Population Care

What doctors wish patients knew about heat stroke

Sara Berg, MS , News Editor

AMA News Wire

What doctors wish patients knew about heat stroke

Jul 5, 2024

As temperatures heat up this summer, the risk of heat stroke silently escalates and poses a hidden threat to anyone exposed for too long. Heat stroke—a severe form of heat illness—can strike swiftly and with little warning. That is why, with summer heat waves becoming more frequent and intense, understanding the dangers and recognizing the symptoms of heat stroke is crucial during these sweltering months.

Heat stroke occurs in about 20 out of every 100,000 people in the U.S. each year. Meanwhile, more than 60,000 people visit the emergency department each year for heat-related illness, and over 13% of those need hospitalization, according to the Centers for Disease Control and Prevention (CDC).

The AMA’s What Doctors Wish Patients Knew™ series gives physicians a platform to share what they want patients to understand about today’s health care headlines.

In this installment, Bilal Bangash, MD, a pulmonary and critical care physician at Bayhealth in Dover, Delaware, discusses what patients need to know about heat stroke. Bayhealth is a member of the AMA Health System Program, which provides enterprise solutions to equip leadership, physicians and care teams with resources to help drive the future of medicine.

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“Heat stroke is a severe heat-related illness that involves a significant elevation in body temperatures, usually as a result of prolonged exposure to high temperatures or physical exertion in high temperatures,” Dr. Bangash said, noting “heat stroke is seen most commonly when there’s a sudden increase in environmental temperatures.”

“The early summer heat wave is when it’s the highest risk of heat stroke, as people have not acclimated to the temperature changes,” he said. “Geographically, it can happen in all hot and humid regions of the country—along the East, West, Midwest.”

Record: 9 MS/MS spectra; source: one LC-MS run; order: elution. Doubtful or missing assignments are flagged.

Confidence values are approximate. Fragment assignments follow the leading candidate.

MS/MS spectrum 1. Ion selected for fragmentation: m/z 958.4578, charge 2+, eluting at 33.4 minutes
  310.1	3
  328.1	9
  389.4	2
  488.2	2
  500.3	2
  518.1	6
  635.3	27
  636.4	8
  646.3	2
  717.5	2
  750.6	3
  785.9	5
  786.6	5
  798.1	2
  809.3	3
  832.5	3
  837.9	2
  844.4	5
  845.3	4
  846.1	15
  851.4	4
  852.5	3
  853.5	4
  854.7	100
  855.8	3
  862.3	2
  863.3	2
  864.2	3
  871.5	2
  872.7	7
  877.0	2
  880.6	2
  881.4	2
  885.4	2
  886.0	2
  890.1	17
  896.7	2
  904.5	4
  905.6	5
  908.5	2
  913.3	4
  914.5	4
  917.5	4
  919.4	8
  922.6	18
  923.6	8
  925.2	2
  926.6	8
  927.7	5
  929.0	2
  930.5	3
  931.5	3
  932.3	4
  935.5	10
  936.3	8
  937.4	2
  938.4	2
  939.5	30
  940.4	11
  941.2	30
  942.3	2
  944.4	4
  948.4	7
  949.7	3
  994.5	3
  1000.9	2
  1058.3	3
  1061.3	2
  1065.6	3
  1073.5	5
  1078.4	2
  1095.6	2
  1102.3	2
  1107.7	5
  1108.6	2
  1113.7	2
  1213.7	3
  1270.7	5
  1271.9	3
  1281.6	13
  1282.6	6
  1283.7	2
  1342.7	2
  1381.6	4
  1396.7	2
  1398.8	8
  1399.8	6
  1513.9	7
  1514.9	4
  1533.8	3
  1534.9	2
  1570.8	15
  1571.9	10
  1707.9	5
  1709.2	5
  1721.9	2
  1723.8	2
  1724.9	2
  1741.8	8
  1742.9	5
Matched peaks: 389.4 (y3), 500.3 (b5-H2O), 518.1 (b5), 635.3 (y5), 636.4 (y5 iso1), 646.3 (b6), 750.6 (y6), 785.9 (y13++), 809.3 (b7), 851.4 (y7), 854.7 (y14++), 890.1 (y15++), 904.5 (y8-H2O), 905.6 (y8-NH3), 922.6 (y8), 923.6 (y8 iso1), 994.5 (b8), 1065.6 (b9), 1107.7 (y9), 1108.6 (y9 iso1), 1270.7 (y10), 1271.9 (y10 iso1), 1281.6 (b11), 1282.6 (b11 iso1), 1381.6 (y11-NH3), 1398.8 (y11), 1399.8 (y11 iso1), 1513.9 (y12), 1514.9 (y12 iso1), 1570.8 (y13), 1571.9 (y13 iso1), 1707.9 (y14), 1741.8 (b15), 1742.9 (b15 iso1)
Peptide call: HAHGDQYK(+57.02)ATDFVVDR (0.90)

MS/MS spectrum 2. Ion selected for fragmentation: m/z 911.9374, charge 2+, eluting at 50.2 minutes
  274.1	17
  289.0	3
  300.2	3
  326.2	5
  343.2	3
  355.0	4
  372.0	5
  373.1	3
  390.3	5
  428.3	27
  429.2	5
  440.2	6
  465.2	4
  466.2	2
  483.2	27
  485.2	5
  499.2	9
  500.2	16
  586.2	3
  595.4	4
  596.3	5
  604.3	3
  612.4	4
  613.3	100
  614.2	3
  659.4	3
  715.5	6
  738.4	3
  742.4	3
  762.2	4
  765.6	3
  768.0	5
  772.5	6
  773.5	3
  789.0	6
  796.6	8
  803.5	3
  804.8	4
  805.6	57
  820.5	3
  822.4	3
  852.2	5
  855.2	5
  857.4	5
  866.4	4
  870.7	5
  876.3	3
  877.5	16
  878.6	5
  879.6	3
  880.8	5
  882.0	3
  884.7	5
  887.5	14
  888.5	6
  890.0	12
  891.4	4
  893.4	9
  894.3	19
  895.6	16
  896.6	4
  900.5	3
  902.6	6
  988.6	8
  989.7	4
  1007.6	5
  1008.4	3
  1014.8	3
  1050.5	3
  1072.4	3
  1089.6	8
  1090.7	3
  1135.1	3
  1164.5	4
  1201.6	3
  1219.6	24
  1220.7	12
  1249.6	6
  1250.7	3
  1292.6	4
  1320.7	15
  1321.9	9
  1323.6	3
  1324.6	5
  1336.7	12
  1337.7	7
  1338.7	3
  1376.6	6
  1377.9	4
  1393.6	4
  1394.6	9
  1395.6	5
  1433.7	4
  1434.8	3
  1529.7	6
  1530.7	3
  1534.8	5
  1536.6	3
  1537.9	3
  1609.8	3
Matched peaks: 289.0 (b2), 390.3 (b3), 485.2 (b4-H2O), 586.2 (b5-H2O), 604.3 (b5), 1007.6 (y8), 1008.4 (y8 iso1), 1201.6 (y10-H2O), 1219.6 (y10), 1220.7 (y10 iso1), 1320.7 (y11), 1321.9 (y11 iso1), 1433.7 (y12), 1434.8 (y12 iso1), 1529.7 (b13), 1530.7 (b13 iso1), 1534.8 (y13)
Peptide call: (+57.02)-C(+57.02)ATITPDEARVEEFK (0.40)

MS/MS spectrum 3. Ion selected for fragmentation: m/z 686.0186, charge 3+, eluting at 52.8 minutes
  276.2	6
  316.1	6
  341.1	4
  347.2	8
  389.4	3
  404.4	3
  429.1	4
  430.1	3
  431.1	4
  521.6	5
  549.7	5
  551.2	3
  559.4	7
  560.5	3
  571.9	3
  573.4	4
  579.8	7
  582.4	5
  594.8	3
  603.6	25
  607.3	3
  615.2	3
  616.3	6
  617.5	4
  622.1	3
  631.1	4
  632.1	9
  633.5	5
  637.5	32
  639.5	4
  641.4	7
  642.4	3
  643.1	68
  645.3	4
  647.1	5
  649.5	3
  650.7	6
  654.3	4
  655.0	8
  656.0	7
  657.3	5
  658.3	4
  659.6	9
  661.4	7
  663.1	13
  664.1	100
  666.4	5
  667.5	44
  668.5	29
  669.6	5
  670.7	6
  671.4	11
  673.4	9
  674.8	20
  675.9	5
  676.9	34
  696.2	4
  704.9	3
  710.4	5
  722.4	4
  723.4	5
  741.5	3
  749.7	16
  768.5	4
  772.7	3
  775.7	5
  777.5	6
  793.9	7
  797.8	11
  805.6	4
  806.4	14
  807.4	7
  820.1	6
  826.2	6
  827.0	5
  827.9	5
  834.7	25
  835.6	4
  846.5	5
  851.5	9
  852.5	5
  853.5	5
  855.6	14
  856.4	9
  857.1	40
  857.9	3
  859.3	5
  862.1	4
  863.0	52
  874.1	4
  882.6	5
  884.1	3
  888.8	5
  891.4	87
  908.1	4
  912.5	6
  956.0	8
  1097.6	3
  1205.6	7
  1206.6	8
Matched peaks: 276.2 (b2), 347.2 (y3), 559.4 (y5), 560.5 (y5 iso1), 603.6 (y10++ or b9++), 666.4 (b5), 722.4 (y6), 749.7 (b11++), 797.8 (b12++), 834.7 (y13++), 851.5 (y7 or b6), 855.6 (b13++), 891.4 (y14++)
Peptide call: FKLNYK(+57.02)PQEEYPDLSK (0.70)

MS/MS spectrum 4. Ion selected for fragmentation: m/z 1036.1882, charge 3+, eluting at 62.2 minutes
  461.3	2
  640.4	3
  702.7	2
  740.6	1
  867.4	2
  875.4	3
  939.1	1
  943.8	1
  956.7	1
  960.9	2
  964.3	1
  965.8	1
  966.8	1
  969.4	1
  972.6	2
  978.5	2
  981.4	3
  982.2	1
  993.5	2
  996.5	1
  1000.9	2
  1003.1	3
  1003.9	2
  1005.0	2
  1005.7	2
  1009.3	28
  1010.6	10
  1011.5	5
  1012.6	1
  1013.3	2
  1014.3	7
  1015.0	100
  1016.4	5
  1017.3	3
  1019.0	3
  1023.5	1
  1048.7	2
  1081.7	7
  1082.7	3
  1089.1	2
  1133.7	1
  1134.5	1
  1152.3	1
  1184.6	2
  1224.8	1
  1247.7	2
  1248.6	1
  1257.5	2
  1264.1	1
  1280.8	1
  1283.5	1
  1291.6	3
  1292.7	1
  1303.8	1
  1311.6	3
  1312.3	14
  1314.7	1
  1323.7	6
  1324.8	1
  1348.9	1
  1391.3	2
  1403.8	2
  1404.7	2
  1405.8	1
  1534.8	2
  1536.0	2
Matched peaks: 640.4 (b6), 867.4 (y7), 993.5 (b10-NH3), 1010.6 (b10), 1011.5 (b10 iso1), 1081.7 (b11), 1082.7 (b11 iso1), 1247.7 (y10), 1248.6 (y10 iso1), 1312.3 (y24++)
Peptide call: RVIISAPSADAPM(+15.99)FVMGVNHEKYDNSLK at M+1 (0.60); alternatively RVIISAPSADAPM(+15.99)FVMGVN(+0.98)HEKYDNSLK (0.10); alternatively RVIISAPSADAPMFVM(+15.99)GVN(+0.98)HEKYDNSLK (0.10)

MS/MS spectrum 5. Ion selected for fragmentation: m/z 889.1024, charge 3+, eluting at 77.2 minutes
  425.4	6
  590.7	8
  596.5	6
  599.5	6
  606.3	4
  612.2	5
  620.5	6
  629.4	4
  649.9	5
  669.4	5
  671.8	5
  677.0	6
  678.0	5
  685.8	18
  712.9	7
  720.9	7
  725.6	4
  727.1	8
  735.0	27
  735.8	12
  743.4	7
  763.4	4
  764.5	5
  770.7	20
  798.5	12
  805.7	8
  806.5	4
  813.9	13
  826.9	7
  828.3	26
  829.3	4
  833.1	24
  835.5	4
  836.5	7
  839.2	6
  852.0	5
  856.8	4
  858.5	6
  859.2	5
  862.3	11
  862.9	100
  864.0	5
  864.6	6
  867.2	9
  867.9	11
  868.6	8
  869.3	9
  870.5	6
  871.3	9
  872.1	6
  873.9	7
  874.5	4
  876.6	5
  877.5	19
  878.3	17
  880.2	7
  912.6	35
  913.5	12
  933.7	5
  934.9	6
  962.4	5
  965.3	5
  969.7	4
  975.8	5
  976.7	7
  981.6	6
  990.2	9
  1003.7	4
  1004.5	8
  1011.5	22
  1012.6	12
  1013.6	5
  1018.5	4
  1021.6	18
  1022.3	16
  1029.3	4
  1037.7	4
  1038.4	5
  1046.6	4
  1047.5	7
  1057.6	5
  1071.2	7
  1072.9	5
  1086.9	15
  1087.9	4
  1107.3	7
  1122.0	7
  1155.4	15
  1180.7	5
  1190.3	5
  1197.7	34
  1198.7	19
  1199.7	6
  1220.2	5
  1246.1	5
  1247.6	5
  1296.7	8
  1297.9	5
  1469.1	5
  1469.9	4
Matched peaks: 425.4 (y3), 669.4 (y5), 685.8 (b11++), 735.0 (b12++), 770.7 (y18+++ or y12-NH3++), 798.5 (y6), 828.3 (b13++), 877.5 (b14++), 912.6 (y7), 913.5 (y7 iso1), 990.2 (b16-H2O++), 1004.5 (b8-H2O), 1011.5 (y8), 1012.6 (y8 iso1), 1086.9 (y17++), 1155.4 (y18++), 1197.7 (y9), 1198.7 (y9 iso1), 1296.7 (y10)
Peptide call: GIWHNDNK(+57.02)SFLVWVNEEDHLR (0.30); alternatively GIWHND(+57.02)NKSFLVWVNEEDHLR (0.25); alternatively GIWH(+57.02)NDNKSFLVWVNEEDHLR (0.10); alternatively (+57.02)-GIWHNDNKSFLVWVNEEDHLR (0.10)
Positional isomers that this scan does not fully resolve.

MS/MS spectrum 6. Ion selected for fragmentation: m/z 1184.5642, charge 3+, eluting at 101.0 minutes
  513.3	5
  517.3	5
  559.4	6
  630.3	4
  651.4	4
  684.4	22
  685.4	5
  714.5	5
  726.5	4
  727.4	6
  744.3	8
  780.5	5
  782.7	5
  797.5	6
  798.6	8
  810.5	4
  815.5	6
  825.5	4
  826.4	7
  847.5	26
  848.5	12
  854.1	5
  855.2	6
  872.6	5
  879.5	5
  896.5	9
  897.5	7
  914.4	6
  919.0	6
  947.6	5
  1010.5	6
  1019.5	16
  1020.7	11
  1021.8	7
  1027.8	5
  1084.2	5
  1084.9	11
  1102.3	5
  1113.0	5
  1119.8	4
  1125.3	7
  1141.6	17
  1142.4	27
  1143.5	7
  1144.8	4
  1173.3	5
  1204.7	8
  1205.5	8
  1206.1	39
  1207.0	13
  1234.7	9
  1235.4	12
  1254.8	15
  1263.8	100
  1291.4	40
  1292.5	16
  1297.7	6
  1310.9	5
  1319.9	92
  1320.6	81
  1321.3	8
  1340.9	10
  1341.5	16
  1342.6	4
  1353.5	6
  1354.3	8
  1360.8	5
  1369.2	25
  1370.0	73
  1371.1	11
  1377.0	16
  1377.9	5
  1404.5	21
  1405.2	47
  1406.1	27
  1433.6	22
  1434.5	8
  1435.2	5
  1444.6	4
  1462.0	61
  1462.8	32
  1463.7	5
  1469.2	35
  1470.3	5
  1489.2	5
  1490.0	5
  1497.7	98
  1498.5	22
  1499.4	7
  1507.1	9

“In a majority of the cases of heat stroke, body temperatures are usually over 104º F or 40º C,” Dr. Bangash said. In terms of the outside environment, when the heat index is more than 90º F, this poses “the highest risk of developing a heat stroke.”

The heat index, a combination of air temperature and relative humidity, is what the temperature feels like to the human body.

“The earliest phase of heat stroke is called a hyperthermic neurologic phase,” Dr. Bangash said, noting, “you'll see hyperthermia, a significant elevation of body temperature, causing confusion, slurred speech, agitation and sometimes irritability. In severe cases, seizures and coma are possible.”

“Heat exhaustion is one of the milder forms of heat-related illness. It occurs when the body loses an excess amount of water and salt, typically from sweating,” Dr. Bangash said. “So, people who have heat exhaustion can experience generalized weakness and excessive sweating.”

Meanwhile, “heat stroke is the more severe form of heat-related illness, where you see more neurologic symptoms and much less sweating because the sweating mechanisms have been exhausted,” he said.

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“In children, the central nervous system is not fully developed. And similarly in adults 65 or older, the central nervous system—although fully developed—starts to deteriorate, which makes your body less able to cope with changes in the body temperature,” Dr. Bangash said. “So, both age groups are at higher risk.

“When these populations experience a heat stroke, they present with more significant neurologic symptoms such as seizures, delirium, hallucinations and difficulty with speech and hearing,” he added.

For those without air conditioning in their homes or people without housing, local cooling centers are an important resource during extreme heat.

“Certain chronic illnesses—such as heart or lung diseases—can increase your risk of heat stroke,” Dr. Bangash said. “And that has to do with the effect of those long-term diseases on the central nervous system and the ability of the body to regulate its temperature.

“In addition, obesity, sedentary lifestyle and a history of a prior heat stroke also put you at risk” he added.

Learn more from the CDC about different groups of people who are at increased risk for heat-related illness, including athletes, outdoor workers and pregnant people.

“If you see anyone who shows any signs of heat stroke, the immediate steps should be to call 911 and try to get that patient to the hospital,” Dr. Bangash said. Noting “while waiting on paramedics, do not hesitate to initiate first aid, and try to get the person to an air-conditioned environment or at least to a cool, shady area and remove any unnecessary clothing.”

“Rapid and effective cooling is a cornerstone of treatment,” he emphasized. “So, if you can, use a fan, ice packs, cold water, air conditioning, or whatever you can to bring the body temperature down as quickly as possible and as fast as possible until first responders arrive to take over care.